In the current economic environment, I am aiming to focus on traditional value principles such as robust economic moats, a competitive advantage that can stand the test of time, and of course, share prices that trade at a discount to my estimates of a company's long-term intrinsic value.
I do not think there is any sector or industry on the market that has a moat that is as deep as the major U.S. payment processing companies: Visa (V, Financial), Mastercard (MA, Financial) and American Express (AXP, Financial).
Every day, billions transactions use these companies' networks to process payments and, in the case of American Express, borrow money. This is not going to stop if the economy crashes. Transaction volumes might decline, and the total amount of spending through the network might also decline, but people still need to buy and sell essential items in an economic downturn. The economy will eventually recover, and these companies even have built-in inflation protection by taking a percentage of each transaction as revenue.
What’s more, the general global shift away from cash towards digital payments over the past few decades was further accelerated by the pandemic, which should offset some of the declines in transaction volumes.
But the question for investors is, is any one of these payments processing stocks offering better value than the others, or are they all the same? Let's take a look.
While these three companies are all extremely similar at their base, they also have major differences. I want to begin by pointing out that Visa and Mastercard are more similar to each other than to American Express.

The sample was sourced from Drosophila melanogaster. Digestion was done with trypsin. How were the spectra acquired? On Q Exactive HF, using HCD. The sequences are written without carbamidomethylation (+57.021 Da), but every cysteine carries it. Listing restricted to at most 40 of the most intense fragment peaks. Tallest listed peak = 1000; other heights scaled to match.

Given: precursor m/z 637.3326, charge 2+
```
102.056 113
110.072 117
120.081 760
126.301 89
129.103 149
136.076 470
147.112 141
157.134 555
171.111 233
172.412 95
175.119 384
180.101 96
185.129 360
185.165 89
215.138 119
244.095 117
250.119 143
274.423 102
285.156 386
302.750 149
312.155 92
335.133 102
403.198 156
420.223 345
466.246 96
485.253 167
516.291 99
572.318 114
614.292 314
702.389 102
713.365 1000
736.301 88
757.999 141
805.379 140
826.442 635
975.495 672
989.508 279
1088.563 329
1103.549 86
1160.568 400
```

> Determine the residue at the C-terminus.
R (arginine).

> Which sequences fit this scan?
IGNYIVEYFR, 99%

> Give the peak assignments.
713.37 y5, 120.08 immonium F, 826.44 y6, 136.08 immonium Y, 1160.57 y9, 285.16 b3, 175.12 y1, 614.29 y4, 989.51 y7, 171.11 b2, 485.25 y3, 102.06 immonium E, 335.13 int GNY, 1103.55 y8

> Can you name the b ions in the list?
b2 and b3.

American Express is more like a bank because, in addition to operating a payments network, it also lends money to consumers on its credit cards. This means it is more exposed to the economic downturn because if customers run into financial difficulties, they are unlikely to be unable to repay their outstanding liabilities in full. This means American Express has more exposure to potential defaults and customer losses.
And we can see how this has influenced the market's opinion of the business. It is currently trading at a forward price-earnings ratio of 12.5, compared to 21 for Visa and 24 for Mastercard.
Due to the difference in business models, Visa and Mastercard are about twice as profitable as American Express, although the return on equity across the group is relatively similar.
When it comes to balance sheet strength, both Visa and Mastercard have net cash balances compared to American Express’ complex balance sheet of assets and liabilities.
Looking at these three companies, Visa and Mastercard appear to have the better operating performance, although American Express is significantly cheaper.
The valuation cushion
As American Express operates more like a bank than a fintech company, it is a bit more complex to understand. However, the stock is cheaper, and there is more of a valuation cushion here.
At more than 20 times forward earnings, Visa and Mastercard still look expensive on some metrics, especially if we are heading into an economic downturn. If we see valuations suddenly plunge across the market, these companies are significantly more exposed than American Express.
But that does not mean they will underperform in the long term. History shows that expensive companies can remain expensive as long as they continue to earn higher returns on equity and post market-beating growth.
Another thing to note is the dividend yield on American Express shares. The stock currently supports a yield of 1.6%, compared to 0.9% for Visa and 0.7% for Mastercard.
So the question of which stock is the better value in the current environment really depends on one’s understanding of the financial sector and objectives. American Express is a more complex business, but the stock is cheaper. Visa and Mastercard are easier to understand. Still, they do command premium valuations. This may not hold up in an economic downturn, although over the next 20 years or so, this is unlikely to be an issue.